After being granted 10,000 hectares of land in Ethiopia in the first decade of the twenty-first century, Flora EcoPower Holding AG, a German biodiesel producer, destroyed the forests. Since then, encroachment, settlements, and forest removal have all risen in Ethiopia and has affected African elephant population.
According to new satellite data released by Oxford’s School of Geography and the Environment and Born Free, the number of unlawful human settlements in Ethiopia’s Babile Elephant Sanctuary has increased from 18,000 to over 50,000.
With a population of more than 110 million people, the nation has a critical lack of land and a limited supply of environmental assets. Increasing human-related pressures, insufficient government support, and civil unrest threaten the integrity and efficacy of many conservation areas.
According to the specialists, unless the sanctuary’s purity is preserved and protection and hunger concerns are resolved, the Babile Elephant Sanctuary’s elephants will be extinct in a short period. The sanctuary is dedicated to Africa’s furthest north-eastern community of African Savannah Elephants, one of just six in Ethiopia.
WWF Elephant Statistics
World Wide Fund for Nature data states that, a century ago, there were over 10 million African elephants. There were over 100,000 Asian elephant species in Asia. As of 2021, fewer than 470,000 elephants survive now of both African and Asian varieties. In Africa, around 415,000 members are remaining, but in Asia, a meagre 40,000. African elephants are incredibly sociable animals that live in herds headed by matriarchs who are elderly and single.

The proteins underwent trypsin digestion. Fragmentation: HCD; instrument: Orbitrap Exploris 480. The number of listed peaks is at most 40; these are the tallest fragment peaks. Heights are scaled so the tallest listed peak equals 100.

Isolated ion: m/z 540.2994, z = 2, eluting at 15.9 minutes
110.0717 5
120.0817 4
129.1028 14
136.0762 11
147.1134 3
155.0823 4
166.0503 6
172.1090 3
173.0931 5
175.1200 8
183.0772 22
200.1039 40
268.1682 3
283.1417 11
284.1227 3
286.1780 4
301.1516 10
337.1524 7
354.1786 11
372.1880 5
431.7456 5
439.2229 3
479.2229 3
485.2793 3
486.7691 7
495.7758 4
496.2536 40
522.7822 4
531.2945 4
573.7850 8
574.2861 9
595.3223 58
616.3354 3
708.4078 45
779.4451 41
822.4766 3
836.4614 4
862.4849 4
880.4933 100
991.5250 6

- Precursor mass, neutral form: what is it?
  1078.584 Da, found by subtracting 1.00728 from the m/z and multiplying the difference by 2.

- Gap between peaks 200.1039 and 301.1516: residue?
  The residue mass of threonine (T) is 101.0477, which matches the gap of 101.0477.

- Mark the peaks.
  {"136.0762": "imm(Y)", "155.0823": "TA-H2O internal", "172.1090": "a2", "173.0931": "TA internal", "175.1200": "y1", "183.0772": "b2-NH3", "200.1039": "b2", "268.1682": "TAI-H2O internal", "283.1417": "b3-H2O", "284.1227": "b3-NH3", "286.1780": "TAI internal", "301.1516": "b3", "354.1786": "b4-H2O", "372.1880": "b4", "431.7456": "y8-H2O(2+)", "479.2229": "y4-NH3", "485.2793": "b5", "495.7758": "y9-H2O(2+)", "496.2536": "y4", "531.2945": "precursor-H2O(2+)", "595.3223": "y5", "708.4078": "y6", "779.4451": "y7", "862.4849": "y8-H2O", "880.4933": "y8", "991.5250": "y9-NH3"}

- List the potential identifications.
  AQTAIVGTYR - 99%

Issues related to elephant population reduction
- Poaching for Elephant ivory and wildlife trade
- Killing for food
- Habitat Loss of elephants
- Man- wild conflict
- Illegal encroachment into wildlife and increasing forest settlements
- Agricultural expansion and mining into forests
- Cyanobacteria toxin-related death
- Culling to reduce population
Botswana has more elephants than every African nation, and southern Africa is home to 293,000 elephants or 70% of the projected surviving African elephant population. However, over 500 elephants have died in Botswana in the previous three years, with cyanobacteria toxins being blamed for their deaths.
Kenya – The only country with an Elephant boom in Africa
Due to anti-poaching and preservation initiatives, the number of elephants in Kenya climbed from 16,000 in 1989 to over 36,000 in 2021. To combat unlawful poaching, the Kenya Wildlife Service is allegedly ramping up anti-poaching efforts. Their wildlife conservation approach includes including local people in wildlife management.
Cameroon and Central Africa
The African forest elephant has long been killed for its tusks and meat, putting Central Africa in jeopardy. African woodland elephant populations are declining at a rate of more than 10% each year.
Elephant poaching is widespread in Cameroon’s Deng-Deng National Park and Nja Biosphere Reserve areas, home to around 450 elephants. The region is well-known as a significant hub for the trading and trafficking of elephant products.
The Zimbabwe government body manages five million hectares of land of national parks and conservation spaces. Zimbabwe’s elephant population is expected to reach 100,000 by 2021, making it Africa’s second-largest elephant population behind Botswana.
According to the Zimbabwe Parks and Wildlife Management Authority, Zimbabwe slaughtered more than 50,000 elephants over five culling operations between 1965 and 1988. Zimbabwe is considering letting elephants be ‘culled’ in 2022 to reduce the 100,000-strong population.